I’m open about everything in my life (I’m proud of who I am as a person and what I’ve learned throughout my life and I see no need to hide most things). Some people say I’m too open (like my boss, who pries in order to get information but then goes back and rudely reminds me that I don’t need to share everything). And yes, I’m aware that not everyone needs to hear my feelings or my story (and more importantly, not everyone DESERVES to hear it). But when it comes to mental health, I see literally no reason to not open discuss issues. It is so important to break stigma. And not to be conceited, but I believe I have a certain way of making people understand my mental illness and what it entails. Which means I believe I’m well-equipped to be a force for breaking stigma. I’d even call it a responsibility.
I was in the middle of a deep conversation with a close friend of mine yesterday, and since she loves and cares about me, and since I’m open to discussions that lead ultimately to understanding, we began talking about my bipolar disorder. About how I’ve had a hell of a year dealing with it, and how I’ve been stable for TWO MONTHS and going strong. I kind of reviewed my year, detailing the ups and the downs and the exhaustion of having to repeat them over and over and over. I described the nearly-deranging ascents to where wild hypomanic energy pulls my inner passions and agitated impatience into a tornado that prevents me from sitting still. I brought her with me into the depths of my darkest depressions to date, telling of the hopeless trenches that left me truly unable to perform the most basic functions. I gave facts about neurotransmitters, the ones my brain is basically devoid of, and I taught her why their lack of presence affects me as it does. We talked about how biology, genetics, and environment played a role in my developing such a twisting, chaotic disorders.
And I give her credit: she was interested and asked good questions and made me feel understood and supported. I appreciate that tremendously.
But it was just kind of funny that she was like, “yeah I see some of those symptoms in myself too, actually.” And that’s fine for the most part. It’s really cool to be able to relate to something or someone else, or to at least pull something relatable out of what someone else says in order to understand it better.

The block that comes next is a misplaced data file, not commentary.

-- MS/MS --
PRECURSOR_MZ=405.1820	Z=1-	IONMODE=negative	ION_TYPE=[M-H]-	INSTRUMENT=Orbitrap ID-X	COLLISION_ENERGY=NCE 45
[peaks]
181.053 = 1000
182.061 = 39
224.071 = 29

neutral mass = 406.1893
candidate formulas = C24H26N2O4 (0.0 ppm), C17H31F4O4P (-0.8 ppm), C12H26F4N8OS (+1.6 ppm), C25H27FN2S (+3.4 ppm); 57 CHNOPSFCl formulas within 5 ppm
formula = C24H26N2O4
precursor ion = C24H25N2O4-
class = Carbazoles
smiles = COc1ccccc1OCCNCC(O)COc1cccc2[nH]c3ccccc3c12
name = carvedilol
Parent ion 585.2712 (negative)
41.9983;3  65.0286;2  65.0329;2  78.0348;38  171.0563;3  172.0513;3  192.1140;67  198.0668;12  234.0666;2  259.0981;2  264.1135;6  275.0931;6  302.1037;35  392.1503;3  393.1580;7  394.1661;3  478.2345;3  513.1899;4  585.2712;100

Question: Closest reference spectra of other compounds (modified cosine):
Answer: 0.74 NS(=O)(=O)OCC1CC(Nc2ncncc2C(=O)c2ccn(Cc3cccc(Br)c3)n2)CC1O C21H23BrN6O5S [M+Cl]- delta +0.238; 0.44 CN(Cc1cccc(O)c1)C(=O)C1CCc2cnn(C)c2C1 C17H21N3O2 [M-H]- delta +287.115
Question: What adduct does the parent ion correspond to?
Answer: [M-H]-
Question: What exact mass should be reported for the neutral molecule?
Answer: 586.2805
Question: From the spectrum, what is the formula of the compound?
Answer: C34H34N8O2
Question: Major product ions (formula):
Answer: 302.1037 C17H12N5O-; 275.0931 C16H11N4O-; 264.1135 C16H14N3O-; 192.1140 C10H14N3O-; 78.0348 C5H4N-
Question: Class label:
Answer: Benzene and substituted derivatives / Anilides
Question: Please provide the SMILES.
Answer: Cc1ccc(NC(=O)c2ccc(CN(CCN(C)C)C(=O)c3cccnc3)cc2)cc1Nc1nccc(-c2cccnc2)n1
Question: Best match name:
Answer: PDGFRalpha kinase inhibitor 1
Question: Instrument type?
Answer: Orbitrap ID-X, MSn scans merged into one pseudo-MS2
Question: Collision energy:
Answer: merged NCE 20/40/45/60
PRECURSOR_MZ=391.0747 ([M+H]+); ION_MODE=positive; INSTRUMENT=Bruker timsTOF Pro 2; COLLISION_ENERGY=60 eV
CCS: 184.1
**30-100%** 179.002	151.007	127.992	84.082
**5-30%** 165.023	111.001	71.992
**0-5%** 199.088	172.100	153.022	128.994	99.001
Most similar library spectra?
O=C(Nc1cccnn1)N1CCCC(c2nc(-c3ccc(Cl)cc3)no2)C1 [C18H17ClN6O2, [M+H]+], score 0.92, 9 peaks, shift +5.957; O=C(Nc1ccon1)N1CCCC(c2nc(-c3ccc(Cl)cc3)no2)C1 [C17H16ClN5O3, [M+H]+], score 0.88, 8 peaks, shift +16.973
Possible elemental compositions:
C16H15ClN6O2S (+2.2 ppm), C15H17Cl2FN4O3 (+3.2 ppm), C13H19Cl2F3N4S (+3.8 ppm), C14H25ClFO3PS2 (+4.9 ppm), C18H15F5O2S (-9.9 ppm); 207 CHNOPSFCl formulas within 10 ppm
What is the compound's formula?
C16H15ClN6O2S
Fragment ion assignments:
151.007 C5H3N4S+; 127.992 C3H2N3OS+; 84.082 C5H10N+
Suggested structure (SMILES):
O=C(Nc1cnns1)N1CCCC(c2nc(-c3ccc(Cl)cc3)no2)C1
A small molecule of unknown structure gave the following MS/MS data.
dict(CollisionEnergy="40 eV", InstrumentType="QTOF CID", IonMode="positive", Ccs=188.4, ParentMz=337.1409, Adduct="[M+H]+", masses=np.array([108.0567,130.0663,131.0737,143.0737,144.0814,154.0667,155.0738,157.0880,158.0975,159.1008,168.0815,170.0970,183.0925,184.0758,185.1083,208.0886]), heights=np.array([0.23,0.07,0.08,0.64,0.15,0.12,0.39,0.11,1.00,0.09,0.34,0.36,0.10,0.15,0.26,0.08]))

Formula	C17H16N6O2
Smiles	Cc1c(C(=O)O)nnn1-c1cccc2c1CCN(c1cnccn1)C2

I just in those situations, I can’t help but feeling…I dunno. That the severity of my illness is underplayed? Yeah, you have periods of moodiness and yeah that sucks. And okay fine, you’ve been in dark places before, and you’ve worked hard to get out of them. But I’m fairly certain my experiences are far more dramatic and honestly? Just a lot worse.
It isn’t just the friend I saw yesterday who does this. I can’t tell you how many times I’ve dragged my ass to work in tears, used all of my might to survive the day, and then vent to a coworker who responds with “I know, I understand.”
Like no. You don’t. I appreciate the sentiment but you aren’t fucking bipolar.
I have this whole thing with being given credit where credit it due. I can’t always succeed in the ways I want to succeed, but I’m surviving. I can’t always do the basic things I need to do, but I’m still here. And I feel like that’s something worthy of respect.
Anyway. I think I can explain the little phenomena by saying people want to feel special. They want to feel like they’ve accomplished something important. And when I speak about surviving daily life or terrible episodes with bipolar, it sure as hell comes across as an important accomplishment. As it should, because it is.
Sometimes I’m left to wonder if talking about my bipolar disorder is something that actually makes others feel less-than. Which is fucking ironic, because am I not the one with the sometimes-debilitating, chronic, incurable illness?
I’m not mad at my friend or at people who take part in this quasi-understanding. It’s just that I have curious thoughts about it all.
Does anyone else have opinions on this?